The accumulation of neurofibrillary tangles in Alzheimer's disease (AD) propagates with characteristic spatiotemporal patterns which follow brain network connections, implying trans-synaptic transmission of tauopathy. Since misfolded tau has been shown to transmit across synapses in AD animal models, we hypothesized that synapses in AD patients may contain misfolded tau. By immunofluorescence imaging of bipartite synapses from AD subjects, we detected tau protein in 38.4% of presynaptic and 50.9% of postsynaptic terminals. The pre/post distribution for hyperphosphorylated tau was 26.9%/30.7%, and for misfolded tau 18.3%/19.3%. In the temporal cortex, microscopic aggregates of tau, containing ultra-stable oligomers, were estimated to accumulate within trillions of synapses, outnumbering macroscopic tau aggregates such as tangles by 10000 fold. Non-demented elderly also showed considerable synaptic tau hyperphosphorylation and some misfolding, implicating the synapse as one of the first subcellular compartments affected by tauopathy. Misfolding of tau protein appeared to occur in situ inside synaptic terminals, without mislocalizing or mistrafficking. Misfolded tau at synapses may represent early signs of neuronal degeneration, mediators of synaptotoxicity, and anatomical substrates for transmitting tauopathy, but its actual role in these processes remain to be elucidated.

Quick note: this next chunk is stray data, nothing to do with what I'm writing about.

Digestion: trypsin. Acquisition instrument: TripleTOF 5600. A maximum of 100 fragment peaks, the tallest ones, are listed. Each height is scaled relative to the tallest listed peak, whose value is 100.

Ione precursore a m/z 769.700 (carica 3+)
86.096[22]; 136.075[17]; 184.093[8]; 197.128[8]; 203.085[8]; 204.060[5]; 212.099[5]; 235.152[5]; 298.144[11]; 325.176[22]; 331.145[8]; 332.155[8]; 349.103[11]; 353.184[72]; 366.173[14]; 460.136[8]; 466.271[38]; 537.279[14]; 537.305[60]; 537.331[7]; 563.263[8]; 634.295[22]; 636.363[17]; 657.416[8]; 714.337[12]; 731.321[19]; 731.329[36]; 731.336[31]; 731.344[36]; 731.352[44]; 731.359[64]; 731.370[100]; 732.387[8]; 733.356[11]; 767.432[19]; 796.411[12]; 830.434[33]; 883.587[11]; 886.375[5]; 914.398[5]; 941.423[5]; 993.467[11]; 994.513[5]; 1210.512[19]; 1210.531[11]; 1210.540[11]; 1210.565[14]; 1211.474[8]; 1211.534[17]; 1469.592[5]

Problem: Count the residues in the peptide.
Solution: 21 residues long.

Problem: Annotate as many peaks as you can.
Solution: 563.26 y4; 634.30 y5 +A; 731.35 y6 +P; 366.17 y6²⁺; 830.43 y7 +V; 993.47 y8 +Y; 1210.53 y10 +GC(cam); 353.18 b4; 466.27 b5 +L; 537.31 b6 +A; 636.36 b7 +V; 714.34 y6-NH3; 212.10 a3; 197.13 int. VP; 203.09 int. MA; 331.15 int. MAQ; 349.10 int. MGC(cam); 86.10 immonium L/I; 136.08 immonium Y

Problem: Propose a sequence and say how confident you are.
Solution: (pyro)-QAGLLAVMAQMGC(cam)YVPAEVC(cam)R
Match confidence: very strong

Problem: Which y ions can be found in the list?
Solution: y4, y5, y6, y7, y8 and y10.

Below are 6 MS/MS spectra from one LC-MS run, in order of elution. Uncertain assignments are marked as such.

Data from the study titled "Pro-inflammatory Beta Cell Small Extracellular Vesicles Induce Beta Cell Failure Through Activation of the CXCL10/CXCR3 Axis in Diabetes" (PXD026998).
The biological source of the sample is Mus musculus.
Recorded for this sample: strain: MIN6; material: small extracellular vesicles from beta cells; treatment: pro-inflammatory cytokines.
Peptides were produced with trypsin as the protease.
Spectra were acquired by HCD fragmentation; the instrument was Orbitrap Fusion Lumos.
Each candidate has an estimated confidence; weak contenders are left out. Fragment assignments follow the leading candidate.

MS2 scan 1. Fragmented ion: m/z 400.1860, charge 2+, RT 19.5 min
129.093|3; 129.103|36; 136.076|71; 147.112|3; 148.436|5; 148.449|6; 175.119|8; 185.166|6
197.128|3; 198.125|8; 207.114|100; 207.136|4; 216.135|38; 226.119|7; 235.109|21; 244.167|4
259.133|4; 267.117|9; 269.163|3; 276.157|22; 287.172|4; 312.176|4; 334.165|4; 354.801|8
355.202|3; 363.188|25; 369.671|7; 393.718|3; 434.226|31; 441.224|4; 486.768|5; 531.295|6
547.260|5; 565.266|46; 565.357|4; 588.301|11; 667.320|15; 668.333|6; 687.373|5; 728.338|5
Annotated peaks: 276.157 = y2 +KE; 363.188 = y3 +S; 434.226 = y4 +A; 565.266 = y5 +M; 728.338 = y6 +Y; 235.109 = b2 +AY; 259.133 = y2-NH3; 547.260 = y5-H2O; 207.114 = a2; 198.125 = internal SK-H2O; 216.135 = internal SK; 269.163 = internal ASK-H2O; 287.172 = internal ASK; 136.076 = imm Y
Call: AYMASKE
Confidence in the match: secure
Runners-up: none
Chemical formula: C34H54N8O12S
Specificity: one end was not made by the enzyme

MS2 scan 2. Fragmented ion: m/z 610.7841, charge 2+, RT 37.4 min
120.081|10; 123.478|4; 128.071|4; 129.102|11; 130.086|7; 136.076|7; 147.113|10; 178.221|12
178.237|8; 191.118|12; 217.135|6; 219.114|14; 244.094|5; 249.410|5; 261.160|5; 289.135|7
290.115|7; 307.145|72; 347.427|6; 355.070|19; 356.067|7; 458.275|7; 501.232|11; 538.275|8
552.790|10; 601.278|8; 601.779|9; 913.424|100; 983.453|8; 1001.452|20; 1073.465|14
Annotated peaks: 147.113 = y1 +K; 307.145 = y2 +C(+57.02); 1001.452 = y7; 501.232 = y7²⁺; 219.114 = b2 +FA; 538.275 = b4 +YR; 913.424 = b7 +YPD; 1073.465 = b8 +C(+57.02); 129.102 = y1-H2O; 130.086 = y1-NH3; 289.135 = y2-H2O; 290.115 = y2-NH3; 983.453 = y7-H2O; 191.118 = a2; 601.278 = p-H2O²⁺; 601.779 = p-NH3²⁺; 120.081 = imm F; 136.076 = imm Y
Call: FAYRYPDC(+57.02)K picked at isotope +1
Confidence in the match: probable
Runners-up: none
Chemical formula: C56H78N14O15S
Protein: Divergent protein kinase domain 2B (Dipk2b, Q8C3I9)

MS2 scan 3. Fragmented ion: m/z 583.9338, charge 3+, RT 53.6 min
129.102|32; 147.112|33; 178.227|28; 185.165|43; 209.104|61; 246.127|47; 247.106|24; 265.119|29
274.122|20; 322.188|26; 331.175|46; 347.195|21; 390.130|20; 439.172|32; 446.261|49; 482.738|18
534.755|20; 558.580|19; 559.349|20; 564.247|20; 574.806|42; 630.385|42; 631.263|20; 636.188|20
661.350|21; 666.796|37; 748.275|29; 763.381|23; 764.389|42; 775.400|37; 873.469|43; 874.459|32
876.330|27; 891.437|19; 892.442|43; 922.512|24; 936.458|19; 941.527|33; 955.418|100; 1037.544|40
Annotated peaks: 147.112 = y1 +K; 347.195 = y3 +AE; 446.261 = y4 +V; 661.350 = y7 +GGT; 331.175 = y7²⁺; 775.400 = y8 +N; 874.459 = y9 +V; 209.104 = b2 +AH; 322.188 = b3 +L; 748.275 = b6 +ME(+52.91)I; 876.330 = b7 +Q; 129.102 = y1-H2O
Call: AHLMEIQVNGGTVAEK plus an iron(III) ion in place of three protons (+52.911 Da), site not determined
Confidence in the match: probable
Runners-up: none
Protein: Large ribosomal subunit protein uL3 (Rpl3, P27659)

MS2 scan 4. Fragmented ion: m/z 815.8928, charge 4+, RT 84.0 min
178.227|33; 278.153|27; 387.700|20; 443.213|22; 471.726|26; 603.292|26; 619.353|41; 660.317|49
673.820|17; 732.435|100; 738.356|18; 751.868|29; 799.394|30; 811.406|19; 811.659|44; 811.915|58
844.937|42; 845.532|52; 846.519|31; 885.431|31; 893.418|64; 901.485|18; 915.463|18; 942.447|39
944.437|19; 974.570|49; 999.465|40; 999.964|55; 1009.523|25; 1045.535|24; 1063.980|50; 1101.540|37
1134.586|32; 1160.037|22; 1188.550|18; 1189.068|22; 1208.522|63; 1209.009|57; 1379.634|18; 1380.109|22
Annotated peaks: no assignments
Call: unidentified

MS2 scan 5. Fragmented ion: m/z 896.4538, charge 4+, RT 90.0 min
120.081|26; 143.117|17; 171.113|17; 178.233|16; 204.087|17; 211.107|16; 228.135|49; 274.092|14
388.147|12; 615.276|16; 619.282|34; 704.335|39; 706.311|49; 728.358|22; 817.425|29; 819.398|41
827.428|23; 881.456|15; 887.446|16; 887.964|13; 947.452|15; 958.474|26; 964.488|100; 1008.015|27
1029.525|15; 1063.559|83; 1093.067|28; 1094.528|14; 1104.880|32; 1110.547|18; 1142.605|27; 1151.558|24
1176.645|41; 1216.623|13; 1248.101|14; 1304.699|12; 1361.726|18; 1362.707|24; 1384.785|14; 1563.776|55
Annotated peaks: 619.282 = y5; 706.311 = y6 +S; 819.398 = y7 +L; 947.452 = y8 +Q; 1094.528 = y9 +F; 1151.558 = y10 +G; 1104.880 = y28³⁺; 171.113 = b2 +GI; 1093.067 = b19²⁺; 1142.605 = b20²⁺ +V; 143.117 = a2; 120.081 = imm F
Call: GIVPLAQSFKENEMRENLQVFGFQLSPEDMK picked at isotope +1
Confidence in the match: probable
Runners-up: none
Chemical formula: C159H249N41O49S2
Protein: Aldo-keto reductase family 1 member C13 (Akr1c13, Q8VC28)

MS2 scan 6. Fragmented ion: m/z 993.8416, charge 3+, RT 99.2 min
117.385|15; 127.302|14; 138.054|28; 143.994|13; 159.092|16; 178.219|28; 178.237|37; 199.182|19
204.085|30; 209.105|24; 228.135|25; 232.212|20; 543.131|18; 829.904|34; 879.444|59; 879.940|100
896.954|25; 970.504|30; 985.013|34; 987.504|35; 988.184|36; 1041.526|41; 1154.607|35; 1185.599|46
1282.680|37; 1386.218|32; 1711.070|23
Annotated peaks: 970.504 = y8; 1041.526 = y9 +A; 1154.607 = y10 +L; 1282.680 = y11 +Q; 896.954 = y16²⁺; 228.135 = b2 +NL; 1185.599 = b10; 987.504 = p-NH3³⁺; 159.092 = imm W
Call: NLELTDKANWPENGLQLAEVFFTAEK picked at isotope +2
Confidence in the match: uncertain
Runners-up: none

|Journal||Acta Neuropathologica Communications|
|Publication status||Published - 21 Oct 2014|